Ever since the introduction of achievements by Microsoft back in 2005, this system of allowing gamers successes and triumphs to be shown off and shared across an entire platform has taken the gaming world by storm.
Achievements not only motivate gamers to spend more time playing games than they normally would but also create a social and competitive aspect for gaming, one in which friends and colleagues can aspire to reach or surpass the achievements of their fellow gamers.
However, for all the good it’s done, and for all the fun its invented, the system has been bastardized to a certain extent, most notably in updated versions of older titles. Outside of Nintendo, who, for some reason, still has yet to adopt the system, many publishers have seen fit to add ridiculous goals to the games from their back catalog, in hopes of making more of a “challenge” for games that fans have already mastered.
Chief among the perpetrators of this crime against reason is Japanese giant, Square-Enix. With its mammoth Final Fantasy series being gradually upgraded and adapted to Steam and the PSN, the granddaddy of JRPGs has seen fit to bestow achievements to classics like the venerable Final Fantasy VII.
Here’s the rub, though: when a challenge is simply being invented for its own sake, rather than being an original and integral part of the experience, it doesn’t actually enhance the game for anyone.
Many of Square-Enix’s achievements are, for want of a more eloquent term, “total fucking bullshit”. You might think you’ve mastered Final Fantasy IX with your 80 hour playthrough, but unless you took the time to play a jump rope mini game for 20 minutes straight without making a single mistake, or, ya know, possibly blinking at the wrong time, or maybe getting an itch on the back of your elbow that is becoming more and more difficult not to scratch, or maybe that bead of sweat on your brow is slowly trickling down your face and you kind of just need to wipe it away right now…
Anyway, you get the idea. An achievement that requires a player to hit the X button to a changing time scheme 1,000 times in a row without missing a beat should be widely acknowledged as total absurdist nonsense. This is not some international feat of technical muscle mastery, or a Guinness event for dexterity, it’s a bloody video game, and any achievement within it should be a reasonable possibility for players that have put in the time to master its mechanics.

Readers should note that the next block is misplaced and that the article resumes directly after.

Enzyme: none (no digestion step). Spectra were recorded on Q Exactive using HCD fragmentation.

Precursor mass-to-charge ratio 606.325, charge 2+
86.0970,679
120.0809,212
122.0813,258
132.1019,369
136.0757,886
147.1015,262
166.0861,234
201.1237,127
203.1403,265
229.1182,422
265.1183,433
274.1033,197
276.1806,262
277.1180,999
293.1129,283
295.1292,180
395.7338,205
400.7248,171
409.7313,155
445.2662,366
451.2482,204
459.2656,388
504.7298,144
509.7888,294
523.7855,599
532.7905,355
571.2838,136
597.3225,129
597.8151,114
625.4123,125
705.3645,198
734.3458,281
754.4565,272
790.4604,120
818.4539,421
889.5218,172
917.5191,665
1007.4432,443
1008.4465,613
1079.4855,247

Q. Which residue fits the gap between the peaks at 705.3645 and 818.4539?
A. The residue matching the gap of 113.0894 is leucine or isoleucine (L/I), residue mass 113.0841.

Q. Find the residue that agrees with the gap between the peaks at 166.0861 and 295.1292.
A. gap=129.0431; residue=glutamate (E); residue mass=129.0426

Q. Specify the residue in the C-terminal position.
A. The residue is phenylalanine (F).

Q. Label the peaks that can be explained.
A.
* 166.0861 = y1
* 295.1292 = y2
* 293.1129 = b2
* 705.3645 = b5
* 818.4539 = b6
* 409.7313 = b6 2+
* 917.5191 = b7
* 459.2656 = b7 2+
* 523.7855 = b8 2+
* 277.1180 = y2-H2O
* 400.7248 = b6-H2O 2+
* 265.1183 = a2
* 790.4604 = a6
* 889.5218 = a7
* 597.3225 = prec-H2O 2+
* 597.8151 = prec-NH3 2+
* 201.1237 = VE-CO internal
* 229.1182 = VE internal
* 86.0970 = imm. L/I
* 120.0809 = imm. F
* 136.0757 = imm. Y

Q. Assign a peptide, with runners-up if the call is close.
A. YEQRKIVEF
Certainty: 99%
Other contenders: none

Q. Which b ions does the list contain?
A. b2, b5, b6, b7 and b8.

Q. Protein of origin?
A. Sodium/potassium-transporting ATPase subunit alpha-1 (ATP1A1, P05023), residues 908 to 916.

And it’s not just the recent re-release of Final Fantasy IX that is boasting these kinds of asinine achievements, even the port of Final Fantasy VIII from a few years back has problems like these. Imagine, for example, trying to play through an entire 40 hour RPG without leveling up your main character once? Sound like fun? Good, because the game also requires you to push your main character to level 99 in order to gain 100% of achievements! Enjoy!
Neither is this issue restrained to only the flagship Final Fantasy series either, take the Kingdom Hearts 1.5 collection released a couple of years back. If you want to get every trophy in the Final Mix addition of Kingdom Hearts included on the disc, you have to play through the game on Easy, Normal and Proud (hard) mode. Now, one would think that it’s self-evident that if you can beat a game on Hard, then you can beat it on Easy. This is why achievements and trophies of this nature generally stack. Alas, though, Square-Enix needs to be sure you can beat it on all three difficulty modes, individually, before giving you their respective nods for each.
This isn’t a challenge. A challenge pushes you to be a better, faster, more accurate, player. This is simply a waste of time, and asking players to waste their time in order to prove their allegiance to a game they’ve most likely already completed, is a legitimate insult to a their time, money, and intelligence.
Look Square-Enix, we get it: we’re suckers. That’s why we buy Chrono Trigger on the SNES, PSX, and Nintendo DS, or Final Fantasy VII on the PSX, PC, and PS4. But please, at least patronize us enough to let us know that you value our time a little bit, even if our money is in a wind tunnel pointed in your general direction.